A simple chime, that served to time
The rhythm of our rowing—
Whose echoes live in memory yet,
Though envious years would say ‘forget’.

GAVIN
Come, hearken then, ere voice of dread,
With bitter tidings laden,
Shall summon to unwelcome bed
A melancholy maiden!
We are but older children, dear,
Who fret to find our bedtime near.

ALICE
Without, the frost, the blinding snow,
The storm-wind’s moody madness—
Within, the firelight’s ruddy glow,
And childhood’s nest of gladness.
The magic words shall hold thee fast:
Thou shalt not heed the raving blast.

GAVIN
And though the shadow of a sigh
May tremble through the story,
For ‘happy summer days’ gone by,
And vanish’d summer glory—
It shall not touch with breath of bale
The pleasance of our fairy-tale.”

Blackout.

 

SCENE 1 (excerpt)
The stage is dark. Lights come up within the three sided box at back center stage. ALICE sits profile inside the box- to the left, on the floor and against the wall. It is winter, 1999.

ALICE
I need to find the key.

GAVIN
What key?

ALICE
My key. I want to open the door.

GAVIN
What door?

ALICE
The door… The door is locked / and I can’t find the key.

GAVIN
/ No… the door is open. I just opened it.

ALICE
That’s your door.

GAVIN
My door?

ALICE
Yes.

GAVIN
If that’s my door, then where’s your door?

ALICE
Behind me.

GAVIN
I wasn’t aware that we had separate doors.

ALICE
They lead to different places.

GAVIN
One door leads to your study, the other one leads to the hallway…

ALICE
You’re so literal. Different places … different spheres of existence.

GAVIN
Which is our door?

ALICE
Our door?

GAVIN
If there’s a door for each of us individually, shouldn’t there be one for us collectively?

ALICE
I … don’t know.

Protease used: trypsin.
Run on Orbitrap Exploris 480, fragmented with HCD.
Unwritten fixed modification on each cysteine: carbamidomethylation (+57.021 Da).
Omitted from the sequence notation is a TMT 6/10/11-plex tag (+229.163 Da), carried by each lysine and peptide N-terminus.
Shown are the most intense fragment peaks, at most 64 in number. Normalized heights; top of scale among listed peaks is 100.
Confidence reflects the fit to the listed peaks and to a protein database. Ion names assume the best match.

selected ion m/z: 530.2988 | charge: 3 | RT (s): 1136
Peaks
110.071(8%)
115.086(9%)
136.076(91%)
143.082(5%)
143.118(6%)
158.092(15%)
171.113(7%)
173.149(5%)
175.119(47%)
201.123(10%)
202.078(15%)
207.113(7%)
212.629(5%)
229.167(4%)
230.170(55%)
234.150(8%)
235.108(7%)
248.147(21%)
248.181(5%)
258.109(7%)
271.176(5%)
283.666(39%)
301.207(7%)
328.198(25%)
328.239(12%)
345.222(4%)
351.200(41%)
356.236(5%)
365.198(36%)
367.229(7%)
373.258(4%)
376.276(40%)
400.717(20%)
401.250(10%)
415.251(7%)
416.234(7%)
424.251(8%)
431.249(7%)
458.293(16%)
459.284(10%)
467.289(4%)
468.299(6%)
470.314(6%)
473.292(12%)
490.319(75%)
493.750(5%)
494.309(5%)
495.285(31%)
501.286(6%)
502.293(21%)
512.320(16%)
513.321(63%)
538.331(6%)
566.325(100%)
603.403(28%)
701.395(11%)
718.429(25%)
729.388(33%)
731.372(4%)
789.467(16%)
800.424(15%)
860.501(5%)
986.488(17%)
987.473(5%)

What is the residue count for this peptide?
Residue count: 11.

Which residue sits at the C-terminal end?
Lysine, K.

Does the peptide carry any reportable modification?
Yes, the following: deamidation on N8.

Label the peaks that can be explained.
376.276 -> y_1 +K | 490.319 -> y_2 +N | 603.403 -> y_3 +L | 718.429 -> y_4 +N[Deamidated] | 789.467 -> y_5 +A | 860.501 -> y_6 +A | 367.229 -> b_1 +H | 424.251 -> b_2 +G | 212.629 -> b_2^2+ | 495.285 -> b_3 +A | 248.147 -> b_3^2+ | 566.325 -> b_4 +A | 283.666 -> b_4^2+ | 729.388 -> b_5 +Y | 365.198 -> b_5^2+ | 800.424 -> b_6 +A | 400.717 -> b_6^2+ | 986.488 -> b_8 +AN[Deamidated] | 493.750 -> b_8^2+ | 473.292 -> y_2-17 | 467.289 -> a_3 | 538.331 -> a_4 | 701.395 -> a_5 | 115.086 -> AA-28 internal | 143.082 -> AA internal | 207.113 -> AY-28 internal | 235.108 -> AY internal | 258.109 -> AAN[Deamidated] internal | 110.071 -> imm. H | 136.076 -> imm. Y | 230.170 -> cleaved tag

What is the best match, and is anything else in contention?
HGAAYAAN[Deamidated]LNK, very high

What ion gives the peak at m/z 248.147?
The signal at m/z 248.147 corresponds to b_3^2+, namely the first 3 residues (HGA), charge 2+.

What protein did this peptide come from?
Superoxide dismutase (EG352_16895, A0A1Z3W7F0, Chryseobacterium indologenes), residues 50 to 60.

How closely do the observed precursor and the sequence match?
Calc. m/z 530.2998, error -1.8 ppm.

GAVIN
Why did you lock it?

ALICE
I don’t remember locking it.

(holding back tears)
All I know is the door won’t open and I can’t find the key.

Gavin walks to closer to Alice. She turns away.

GAVIN
Are you really thinking about leaving me?

The lights in the box dim. End Scene I.

 

SCENE 2
Lights up on front stage right. The light is slightly dim and holds passing shadows. It is Fall, 1996. GAVIN sits uncomfortably on a couch; his tie is loosened and he is holding a plastic cup. A party is going on; music, laughter and chatter permeate the space. ALICE saunters into the light, holding a joint out to Gavin. He declines, holding up his cup to her. She laughs and sits down unceremoniously on the couch, putting out the joint in his cup.

GAVIN
(placing the cup on the floor)
Well, that’s the end of that, then.

ALICE
Boo.

GAVIN
I was quite done, anyway.

ALICE
Don’t lie. There was nothing in there but warm sediment. You were nursing the cup out of security … working yourself up, but too afraid to come over and talk to me.

GAVIN
I wouldn’t say that.

ALICE
What would you say?

GAVIN
I was working my way up to leaving actually.

ALICE
Boo-hoo.

GAVIN
It’s almost midnight.

ALICE
Didn’t you know that the fun always starts after midnight?

GAVIN
Does it?

ALICE
What, do you need to leave the ball before you change into your galley clothes?

GAVIN
No –

ALICE